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Monday, 21 February 2011 13:32

No Infrastructure, No Integration

By Paul Busharizi

KAMPALA, Uganda, February 20, 2011 (The New Vision) - Such poor roads will hinder trade between the EA states. A long time ago, former president of the then Zaire, Mobutu Seseko, made a state visit to neighbouring Central African Republic. Received at the airport by his counterpart, Jean Bedel Bokasa, the two presidents drove on the multi-laned highway, through the capital, to Bokasa's palace.

 

At the palace, Mobutu took Bokasa aside and admonished him. "My friend," he must have said, "What is wrong with you? How can you have such well paved roads leading to the capital? Do you want to be overthrown?"

 

It may sound funny now but if you visit the DRC today, the most efficient mode of transport is by air. Never mind that most of the air travel is done by decommissioned Soviet era planes, whose safety would be hard to vouch for.

 

I recalled this anecdote last week on a road trip to Dar es Salaam from Kampala. The 1800km trip sponsored by the Tanzania Ports Authority was meant to showcase the central corridor route - Mutukula to Dar es Salaam - and promote it to the Ugandan business community as an alternative to the Kampala-Mombasa route.

 

Of the four million tonnes of cargo that comes in or goes out of Uganda, only 1% is channelled through Dar es Salaam. This is down almost five times from the 2004 high of 132,137 tonnes. Since the sinking of the MV Kabalega in 2005, Uganda cargo on the route has fallen sharply.

 

Apart from a 100km stretch before the intersection to Rwanda at Lusahunga, the road is well laid. The poor quality of the road was a major impediment previously. That Uganda's external trade is totally exposed to the Mombasa route is the height of imprudence, and that we have continued to let the situation drag on, makes one wonder.

 

The larger strategic issue aside, there are several bottlenecks both governments - Kampala and Dodoma - need to address to see more freight plying the central corridor.

For starters, the distance to Dar es Salaam is about 600km longer than that to Mombasa. Businessmen on the trip suggested that concessions had to be made to militate against this greater distance.

 

For instance, Tanzania could negotiate with Uganda to freight charges tax free on cargo coming through Dar es Salaam. While acknowledging that the road was much improved, the businessmen suggested that the vast distances between major towns needed to be dotted with service points where passengers can sleep or have their cars maintained.

 

In addition to improving the road, the Tanzanians have invested in speeding up turn around at the Dar es Salaam port, and are in talks with Kampala on a multi-billion dollar project to develop Tanga, Port Bell and the Kampala Port, resuscitate the railway line and reinstate the ferry system on Lake Victoria.

 

Interestingly, given our near death experience after the Kenyan post-election violence in 2008, there seems to be little urgency in resolving this issue once and for all to the satisfaction of the business community.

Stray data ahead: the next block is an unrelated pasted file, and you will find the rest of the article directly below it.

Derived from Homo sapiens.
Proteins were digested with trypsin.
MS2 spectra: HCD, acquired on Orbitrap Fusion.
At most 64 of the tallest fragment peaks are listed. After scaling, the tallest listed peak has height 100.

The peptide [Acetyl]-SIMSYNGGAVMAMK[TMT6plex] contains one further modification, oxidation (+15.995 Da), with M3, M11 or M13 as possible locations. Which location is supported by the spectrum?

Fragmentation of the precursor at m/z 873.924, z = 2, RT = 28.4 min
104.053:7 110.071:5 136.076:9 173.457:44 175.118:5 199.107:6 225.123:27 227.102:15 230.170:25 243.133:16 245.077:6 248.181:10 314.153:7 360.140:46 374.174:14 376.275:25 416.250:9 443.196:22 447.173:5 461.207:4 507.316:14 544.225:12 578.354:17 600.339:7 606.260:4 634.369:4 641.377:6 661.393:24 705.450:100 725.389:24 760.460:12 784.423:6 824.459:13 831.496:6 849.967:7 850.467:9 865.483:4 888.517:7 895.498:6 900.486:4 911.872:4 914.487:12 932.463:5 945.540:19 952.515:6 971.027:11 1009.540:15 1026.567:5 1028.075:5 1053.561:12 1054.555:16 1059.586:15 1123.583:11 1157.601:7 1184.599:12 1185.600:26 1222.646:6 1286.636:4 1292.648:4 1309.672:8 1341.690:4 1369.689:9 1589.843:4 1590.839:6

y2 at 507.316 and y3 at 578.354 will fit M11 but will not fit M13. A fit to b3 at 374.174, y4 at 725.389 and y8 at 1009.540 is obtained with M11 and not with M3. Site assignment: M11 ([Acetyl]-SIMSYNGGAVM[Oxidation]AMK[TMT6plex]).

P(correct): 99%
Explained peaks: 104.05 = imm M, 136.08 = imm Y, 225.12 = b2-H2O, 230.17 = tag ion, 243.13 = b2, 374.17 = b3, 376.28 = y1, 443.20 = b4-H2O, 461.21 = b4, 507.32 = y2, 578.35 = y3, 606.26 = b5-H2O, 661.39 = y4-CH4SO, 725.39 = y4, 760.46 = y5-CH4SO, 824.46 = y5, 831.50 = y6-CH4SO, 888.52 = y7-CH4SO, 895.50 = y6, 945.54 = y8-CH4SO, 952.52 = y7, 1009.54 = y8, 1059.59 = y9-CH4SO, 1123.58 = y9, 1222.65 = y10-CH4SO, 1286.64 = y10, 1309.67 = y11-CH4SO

Businessmen will not adopt the rout because of some unquantifiable love for Tanzania. They will use the route because it makes business sense. Making the route profitable is not rocket science, but will need bureaucrats on both sides of the border to think like businessmen, or at the bare minimum, be sensitive to their concerns.

 

We can sign all the protocols in the world, but as long as our regional infrastructure remains wanting, East African integration will remain a pipe dream toasted to in Arusha.

One of the reasons the East African Community collapsed the first time was for lack of widespread interaction between the three countries' populations beyond the handful of technocrats posted at the various capitals.

 

This allowed the leaders of the time to play around with public good with little resistance from the people. This is understandable since the colonial infrastructure was designed to extract raw materials and not improve communication in the region.

 

In a related incident, Kenyan investment firm Centum cross listed their shares on the Uganda Securities Exchange. The 45-year-old firm has $140m under management, invested in companies and real estate around the region. The company, with pan-African ambitions, has proved itself at raising and deploying capital to the benefit of its shareholders.

 

East Africa's infrastructure needs are urgent and badly in need of funding. However, our governments are only waking up to the realisation that the government need not go it alone. The old model of government determining to build one project or the other, sourcing donor funding and building has left the region littered with white elephants that serve little or no productive use.

 

The private sector, the major employers of the infrastructure, need to be more involved in deciding what we build and what we do not build. Groups like Centum have shown that we have more than adequate resources among us to look after ourselves. Donor funding has its limits, as we learnt with Bujagali, and local capital, which has a better understanding of local conditions, less risk averse and patriotic, is where we need to be looking. (END/2011)

 

 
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